Video details

DSpace 7: Angular UI for the leading repository platform | Bram Luyten

Angular
08.19.2020
English

Bram Luyten

Angular UI instead of JSPUI and XMLUI for DSpace 7? Bram Luyten tells you why at FOSDEM 2020.

Transcript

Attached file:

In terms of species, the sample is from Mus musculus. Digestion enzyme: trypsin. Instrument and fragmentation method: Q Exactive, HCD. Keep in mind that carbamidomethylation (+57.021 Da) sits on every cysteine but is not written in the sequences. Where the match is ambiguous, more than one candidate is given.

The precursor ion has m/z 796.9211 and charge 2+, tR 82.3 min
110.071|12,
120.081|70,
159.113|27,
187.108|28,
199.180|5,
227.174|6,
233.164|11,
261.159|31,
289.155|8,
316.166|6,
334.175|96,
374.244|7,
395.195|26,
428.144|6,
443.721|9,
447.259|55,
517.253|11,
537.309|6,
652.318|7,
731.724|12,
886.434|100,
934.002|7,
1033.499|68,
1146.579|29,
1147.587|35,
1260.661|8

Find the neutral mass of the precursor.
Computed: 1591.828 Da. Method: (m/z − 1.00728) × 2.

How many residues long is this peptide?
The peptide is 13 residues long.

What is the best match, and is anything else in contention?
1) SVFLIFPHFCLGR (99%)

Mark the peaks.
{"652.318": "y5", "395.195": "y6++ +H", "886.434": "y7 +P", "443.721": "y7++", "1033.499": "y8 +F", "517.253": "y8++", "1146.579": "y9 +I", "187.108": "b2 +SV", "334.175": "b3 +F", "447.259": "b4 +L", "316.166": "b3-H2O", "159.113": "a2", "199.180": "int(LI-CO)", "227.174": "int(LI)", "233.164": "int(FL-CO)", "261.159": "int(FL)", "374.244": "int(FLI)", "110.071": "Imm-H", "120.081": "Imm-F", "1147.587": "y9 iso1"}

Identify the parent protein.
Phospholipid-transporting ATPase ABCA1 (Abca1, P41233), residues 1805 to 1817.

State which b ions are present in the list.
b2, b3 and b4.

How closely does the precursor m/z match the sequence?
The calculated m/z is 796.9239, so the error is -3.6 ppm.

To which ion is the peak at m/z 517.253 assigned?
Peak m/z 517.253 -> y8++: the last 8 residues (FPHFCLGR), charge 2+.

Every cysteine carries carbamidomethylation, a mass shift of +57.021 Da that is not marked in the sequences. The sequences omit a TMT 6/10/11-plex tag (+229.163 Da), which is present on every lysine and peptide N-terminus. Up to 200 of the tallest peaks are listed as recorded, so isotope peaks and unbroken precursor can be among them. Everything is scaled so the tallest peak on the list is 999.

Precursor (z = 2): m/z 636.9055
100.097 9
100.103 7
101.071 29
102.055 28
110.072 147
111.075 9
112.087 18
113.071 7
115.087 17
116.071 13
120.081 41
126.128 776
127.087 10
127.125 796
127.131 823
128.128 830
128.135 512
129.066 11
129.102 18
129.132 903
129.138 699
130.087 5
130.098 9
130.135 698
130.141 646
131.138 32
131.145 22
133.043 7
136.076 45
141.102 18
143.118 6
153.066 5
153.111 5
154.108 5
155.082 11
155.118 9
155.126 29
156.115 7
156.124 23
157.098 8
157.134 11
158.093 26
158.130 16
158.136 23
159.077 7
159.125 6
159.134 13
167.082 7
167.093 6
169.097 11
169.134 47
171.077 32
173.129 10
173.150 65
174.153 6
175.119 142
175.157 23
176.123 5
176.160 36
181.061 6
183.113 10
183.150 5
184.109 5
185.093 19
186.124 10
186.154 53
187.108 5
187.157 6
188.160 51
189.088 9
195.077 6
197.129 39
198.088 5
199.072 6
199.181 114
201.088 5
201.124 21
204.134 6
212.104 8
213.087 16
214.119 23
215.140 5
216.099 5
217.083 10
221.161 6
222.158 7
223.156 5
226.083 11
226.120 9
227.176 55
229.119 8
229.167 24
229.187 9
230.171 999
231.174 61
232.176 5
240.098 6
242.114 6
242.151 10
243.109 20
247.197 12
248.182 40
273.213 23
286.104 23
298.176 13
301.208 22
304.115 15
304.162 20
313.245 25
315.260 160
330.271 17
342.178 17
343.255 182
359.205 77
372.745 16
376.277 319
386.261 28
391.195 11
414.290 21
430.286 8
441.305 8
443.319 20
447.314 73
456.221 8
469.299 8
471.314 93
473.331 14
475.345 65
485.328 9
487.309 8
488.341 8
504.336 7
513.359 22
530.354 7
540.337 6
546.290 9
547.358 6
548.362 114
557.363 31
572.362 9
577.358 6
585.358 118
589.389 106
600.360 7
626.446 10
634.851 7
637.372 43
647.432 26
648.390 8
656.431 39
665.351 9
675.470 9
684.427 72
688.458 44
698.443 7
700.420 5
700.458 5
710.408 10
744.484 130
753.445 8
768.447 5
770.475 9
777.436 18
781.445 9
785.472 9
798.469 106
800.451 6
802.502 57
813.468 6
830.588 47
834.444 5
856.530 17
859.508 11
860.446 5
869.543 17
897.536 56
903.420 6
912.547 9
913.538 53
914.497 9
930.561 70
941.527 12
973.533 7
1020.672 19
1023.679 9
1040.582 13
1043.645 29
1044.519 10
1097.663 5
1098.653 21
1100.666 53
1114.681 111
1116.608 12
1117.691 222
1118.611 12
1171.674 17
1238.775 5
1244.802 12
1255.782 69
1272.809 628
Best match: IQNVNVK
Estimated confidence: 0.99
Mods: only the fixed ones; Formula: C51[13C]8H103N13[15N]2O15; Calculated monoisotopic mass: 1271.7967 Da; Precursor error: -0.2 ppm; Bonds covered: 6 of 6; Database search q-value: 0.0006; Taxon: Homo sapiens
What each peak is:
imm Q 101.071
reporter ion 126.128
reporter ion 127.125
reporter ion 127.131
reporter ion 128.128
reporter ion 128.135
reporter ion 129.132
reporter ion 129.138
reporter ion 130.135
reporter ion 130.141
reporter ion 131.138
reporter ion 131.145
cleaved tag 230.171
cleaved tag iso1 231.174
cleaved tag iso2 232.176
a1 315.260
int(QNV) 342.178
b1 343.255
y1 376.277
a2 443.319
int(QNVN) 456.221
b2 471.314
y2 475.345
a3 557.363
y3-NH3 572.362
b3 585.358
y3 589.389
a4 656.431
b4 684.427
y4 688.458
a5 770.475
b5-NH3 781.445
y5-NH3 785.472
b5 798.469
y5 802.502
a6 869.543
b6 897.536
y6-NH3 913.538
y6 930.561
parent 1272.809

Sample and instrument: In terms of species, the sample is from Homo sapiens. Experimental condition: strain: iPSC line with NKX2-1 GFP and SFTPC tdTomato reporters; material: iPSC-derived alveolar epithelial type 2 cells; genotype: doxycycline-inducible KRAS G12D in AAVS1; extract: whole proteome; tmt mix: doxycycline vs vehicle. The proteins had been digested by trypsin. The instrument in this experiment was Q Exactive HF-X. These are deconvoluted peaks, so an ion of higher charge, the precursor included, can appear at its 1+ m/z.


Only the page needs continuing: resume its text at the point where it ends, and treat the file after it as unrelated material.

OK, good evening, everybody. I'm not sure if I 100 percent agree with the organizers policy to keep the very last and best presentation, the best presentation for the last. But given the fact that you're all still here, it's probably not that bad of a of a policy. I will try to do my best to make sure you're not wasting your time here. And hello, Dylan, nice to see you. For the past 13 years, I've been working with NGOs and academic institutions to help them to put their academic research and their digital objects online and accessible for free. I've been doing that together with a team of twenty eight people of Admire. We are a spinoff of the Kulwin University. And just in respect to our hosts, you will be you will be in case you live in our boat to very good, respectable universities. In my talk today, I will first it's I was a little bit afraid that Emily was going to say practically 100 percent of what I'm going to bring to you. So there's a little bit of overlap. But I will also comment a little bit on the state of academic publication today, before then talking about the displaced community and institutional repositories and how they fit into this picture. And the last part, that's the part that is a little bit technical, but I don't go into detail too much, is how the displaced community as a mature community, how they currently tackle a very big overhaul of discontinuing two existing UI and introducing a new UI to replace the two legacy ones. But first, because it's been such a long day, I know that maybe all of those papers and all the information is kind of a blur when you're back in your rooms or hotel rooms tonight. Is that if I just want to give you one idea to take away today is that everybody in the room or everybody not us admired, but everybody here really has the potential to accelerate scientific progress just by contributing to getting the results of scientific research both positive and negative, into the hands of more people quicker. And the speed. There compared to researchers who are just in their lab trying to make their claim in their scope as big as possible and just sit on their data for years. That's just something that makes me makes me cry. So but it's a very difficult trait of. So currently in that communication of results, how fast are we already going today or so, what's the what's the state of the art? Let's take you back to the pre Internet age where the publishers basically had marginal cost to print an issue of a journal and also take the distribution costs to get these journals out to the libraries in that kind of marginal cost scenario. They currently don't have that anymore because due to the Internet, it can go a lot a lot faster than than what it was then. Also, that I also wanted to mention in that old model, altar's didn't have to pay to get the research published, but also as it is today, I didn't get paid to send their research into the copyright of the publishers needed and the publishers made their margins or they recovered their costs by selling the subscriptions to the to the library's. When I go online today, and especially when we are looking at this threatening development of the coronavirus, I see prestigious journals and publishers making their content available for free, apparently also instantly. So if we think about the, um, the the discussions that we had about the review, apparently The Lancet has pages on their Elsevier has species on there. So somehow they have found a time to review or to make sure that this content is accessible online, which is an amazing development and kind of makes me wonder, like, OK, was there the problem is solved and it's even solved due to the generous help of the publishers, those benevolent actors in our in our space. But let me ask you this before I continue. Can you raise your hands if you know somebody today who has been diagnosed with the coronavirus antibody already would be kind of scary. But can you now raise your hands if you know somebody who's been diagnosed with a form of cancer? It's a lot more people, so when I want to read this recent article, February three, it's a very recent article in clinical oncology. And if I'm not privileged to be on the network of an institution that pays for this and I need to pay forty dollars for an article, and if you're approaching this as somebody who has a family member who's affected, my point of view is always like, look, it's only when I get to the PDF that I can assess whether it's a relevant or interesting in my case. So I kind of want to look at maybe hundreds of these PDF and maybe one of them will contain something useful. So it's totally not not not helping me or helping people who who don't have an institutional subscription. But when I go to the page of this journal, it actually says immediately under the title of the journal it says supports open access. And then I click on it and they see that support actually means that we allow authors the privilege to pay for to pay in article publishing charts. So basically, we as the publisher, we we do open access and close access. And if you as an author don't take the bait open access option, then you're the bad guy who doesn't want to set your Article three. That wouldn't really be a problem if these fees were like 50 dollars or maybe a couple of hundred dollars. But in some of these journals, it's like thousands, thousands of dollars for an article. And I was very happy to hear that that journal of open source software said that they don't charge either the alter and also not the reader. So that's great. So we're kind of in this in this weird hybrid commodify acts as a page like this, just Googling, hitting this page that I as a reader, I don't understand why for four articles, why there's like a green button says open access. I can download it. Then there's one that I can pay. It's not even tied to the to the identity of the journal anymore. So the question on whether we have solved the problem or not, I think there's still a space where improvements can be made. And one example, and I took the screenshot a couple of days ago, but apparently now there's there's already, I think, hundreds of results in bio archive, which is an example of pre-print server where that preprint culture in some academic disciplines is really catching on. But the same as the comments of the question of these people before of yeah, I wish we could do longer reviews to get to a higher quality. Is that I just saw a tweet from this afternoon is that the people from bio archive, they've actually now added an extra Bhanot as a warning because so many people are now even journalists are now going to these Korona reprints. And they had to add this extra banner to say, OK, it's nice that it's appeared so fast, but please watch out. This is a preprint that isn't reviewed by somebody else. So even though it's a positive initiative by the archive itself, could be abused by people that say, hey, I have proven that this homeopathic therapy works against five people that I treated with the coronavirus. I mean, it could be up there today. Who knows? One angle on this and a problem is the embargo problem that many publishers who published today have 12 months or up to 24 months of embargo. And there's a big initiative driven by the scientific funders called Plumpness, which really wants to bring that embargo to zero for the work that they fund. So that's a really encouraging trend. I don't know what the exact timeline will be, but let's be optimistic then in the next five years from all of the funds that are implements that we will see a zero embargo dates. So the next step is that I will bring this to kind of my world and to show you a little bit about the role of institutions and what they do with their institutional repositories in this field. By the way, I've heard the word repository mentioned so many different times today, all with different definitions, is that I will try to say institutional repository. And with and what I exactly mean by that is, for example, in the example of student theses is that a very famous repository, Apollo from Cambridge. And when they decided to put Stephen Hawking is up there, I think it's last year or two years ago, they got so many downloads that their D space repository wasn't able to survive the loads those first days. But today, if you go to it, you can you can access the pieces there together with the supplementary files. So this might have different colors. This is typical this space repository where you can find the publications and the associated metadata accessible for anyone and it doesn't stop at Accademia. So if you follow the news, I think it was last week, you have the annual recurring report from Oxfam who report on inequality and they as well, even though they it's a different model where they read the papers without any involvement from from publishing a review. They also put those PDF and their metadata into into this space, a repository. It also doesn't stop at PDF or text based materials, an example from the University of Exeter. I could open it up, but if you click that little view more button than you can scroll for half a minute down, because this is actually one item that has 20 terabytes of data all packaged up into zip files of 17 gigabytes. So if you put some storage solution under there, there is actually no theoretical limit as to how many how much data you can refer, of course, to upload challenge. Getting it in there or the download is another story. But the 17 gigabyte packages seem to seem to work pretty well. So the three examples before were all situations where the materials that are there openly and accessible for download, but unfortunately, because, of course, the academic privilege linked to high impact journals, it's still the case that the libraries who operate these repositories are still tied to the situation that their staff can also publish in in journals that have embargoes. So, for example, 8H says that in Germany they tend to submit the items and the PDF as soon as possible. And you can see the embargo dates that are on there. So it's not just so you can go in your Google calendar and say, aha, in November 2020, I will go back to the repository and I will get the paper. No, if you click on the download button, you get to request the copy feature and request. A copy feature is a technical feature around a privilege in academia that you as an individual researcher, wherever you have published, you can always share your work in a peer to peer fashion with your with your peers. So even though it's now a little bit more automated, that's OK. I can say I want access for a reason, X or Y. It still requires an individual to say, yes, you get you get this copy. But it's a very, very effective way to just to just make sure that the metadata and the title and everything gets out there and that if you press the button, wait a few days, you have a copy anyway, even though there's an embargo until November. So I've showed you different repositories in there and there, you adults, and the best thing is that you, as an interested user, you don't need to know these sites, you don't even need to know that they exist, because in the development of the D space project and also all the repositories out there, we have very good relations with Google scholar who does who gives us a very hard job actually, to keep our systems up for them, constantly hitting them with crawler traffic. But that's, of course, to make sure that they can reference the both the metadata as well as the direct PDF links in Google Scholar. So if the system completely works, you just get the PDF straight from Google Scholar, completely oblivious that there is such a thing as institutional repositories that do all of this for you. So a little bit of history on the space project and one of the reasons that I tried to submit to this to this day today is that. Ms. You just that it's back to normal, if it works, you shouldn't touch it, but I need to touch it to advance the slides is that as a community of over 12 years old, some of the original computers have moved on? It's like any project. Everybody needs developers and contributors. So if you have some experience in Java or in Angular now and if you hear something that is of interest, you're always welcome to to join. But the reason why this space today is the most successful institutional repository platform is, in my opinion, because I don't know, maybe it was all just pure luck is the fact that it had localization support very early in the process. So today we have there's a fork in China called sea space. There is a whole range of installed repositories in Taiwan based of that localization support and of course, the MIT licensing that that allows anybody to just do whatever they want with with the software. I'm going to go a little bit faster because I see that I only have five minutes left. I don't know what all that time went on, but to talk about the display seven version and where we're going is and also maybe as a learning of a project that is 10 years further and a little bit in feedback to ask a question like, yeah, how how do we tackle with evolution of the platform and what do we allow is that there used to be a tradition of time based releases in this space where basically any contributor could contribute or suggest something before a feature freeze deadline. And if it didn't break other features and if it was generally perceived as a good idea or not being in the way of somebody, any contribution could just get in there. So we started off in 2002 with one UI until Texas A&M University in the US decided, well, JSP Why? It's kind of getting old technology by now and we want to have something that can make can give specific look and feel on specific collections. So they came up with a new UI and it got accepted into the mainline. But the problem at that point was there was not 100 percent feature parity with the old UI. So it had interesting features, but it was not convincing enough for the entire community to say, despite all of our customizations in the trash. So the bad thing that well, the bad thing, it's it's bad or good depends on how you look at it, is that since that point, the D space project has actually split its community into two XML UI community and the UI community. And I personally believe that's a bad thing because two groups of people that deal with the same problem space have been working on creating the same features or dealing with the same problems introduced to two different ways. So that's why the new attempt on unifying these is also on a technology that is more modern and geared towards the future, is that everybody was really on the same page of we really want to create something that can replace the two of them for the entire community and not just create a third UI where we will have our community split up into three different different groups. So that's also the reason why this has been a quite lengthy process. If you see the timeline and that we went in twenty sixteen through a formal UI prototyping challenge where stakeholders in the community could say, we're fans of this technology, here are the use cases that we can build and demonstrate. And then we we as a as a company, we contributed a prototype on. No, but we we joined in the discourse with the community and we all aligned together on another technology. So we threw away our own prototype in Denver and we aligned on the fact that we were all going to build this on angular display seven together. So right now we're already on more code chametz than some of the previous major releases combined. And we are really in this final stretch to to get to the end. And there is one video here that I if it works, that I can just show you a bit of the search feature. Find out how to put it full screen. Is basically like the whole approach towards far-Sighted searching in metadata is made a lot more responsive, thanks to the fact that with with ANGULAR we can break it up into all of these individual components and that they can get their data individually instead of always relying on more page loads to to bring this data in. And maybe as a final thing and hooking on to the story of the neuroscience presentations in the morning, is that one big evolution that we're bringing here is that instead of the rigid model of having metadata and a few objects that represent a paper or a data set display, seven will also have rich entities to kind of make an entity model of anything that makes sense in your context. So when we think about that data Ladd's that we saw this morning where it's like, OK, we want data sets and files or some of these other neuro examples where it was a more intricate structure is that will be able to build that whole representation of entities in this Space seven, which is something that we're very excited about. So thank you very much for your attention today. I want to talk briefly about the implications for open access. Because you the law and this is a very good one, called the Berlin Declaration, um, that you had Stephen Hawkins, I think this is the. They describe this open access, and I wrote to them and complained that the copyright center was free to download but nothing else, and they have applied very politely and quickly and said, here is it. Here is a pretty good definition of open access. Particularly right now. So the question is what what definitions or the many definitions that are currently going around around open access, how we can get around that problem and around a different understanding? And the major issue that I see with this is that actually some of the traditional publishers have co-opted the term of open access. And the fashion is that every year you add a new color or a new kind of substance in front of it. So you have green open access gold, then you have diamond open access and whatever. And it's sometimes I feel like it's intentionally, intentionally made to to make it confusing and to make to put commercial offerings in there that that seem like unique or a twist on some things. But it's really a different thing. What do you say a result is free that you can just as a result or where you really have, for example, text and data mining rights or some kind of reproducibility or just that you that you can do more than just with, except for only the basic readership. So I'm not sure if we will end up in a situation where there will be one agreed definition of open access. Maybe you just have to find a very original color. You can say this is being open access dot org. You make a website and you say this is what it now means. And if you get enough traction, maybe pink open access is a future. Know, um, do you have a future in the space station to, um, to actually expose the real graphic API for typically research like websites where they want to provide to people, feed of their research researchers? That. Yeah, the question is whether DP seven will have APIs, so bibliographies can be easily integrated in other other websites. Absolutely. So in past versions, we already had a rest API that allowed this kind of behavior. So getting the publications by collection or community or others. But we really decided that we want to eat our own dog food and display seven has to be the new UI has to be a primary consumer of the rest API. So in this Space seven, we are really exposing all of the business logic, including workflows, everything that you can imagine, statistics on the on the downloads and everything. Everything is now also in the API. So in the rest API. So everything that the rest API can do as an application, you could also kind of transfer to or other applications by calling the API yourself. It's a really simple question, and if you haven't already, I apologize, but one of the things that. I have absolutely no idea why the software is called this space, it's just the name, but the funny, if you really go back in history, there's another package coming out of the University of Southampton called Imprint's. So in the beginning, it brings in this space where the two competitors and it's actually the same software developer and now his name just escapes me. The same person was at at the start of both of them rope. I will add it to my page on. Thank you very much.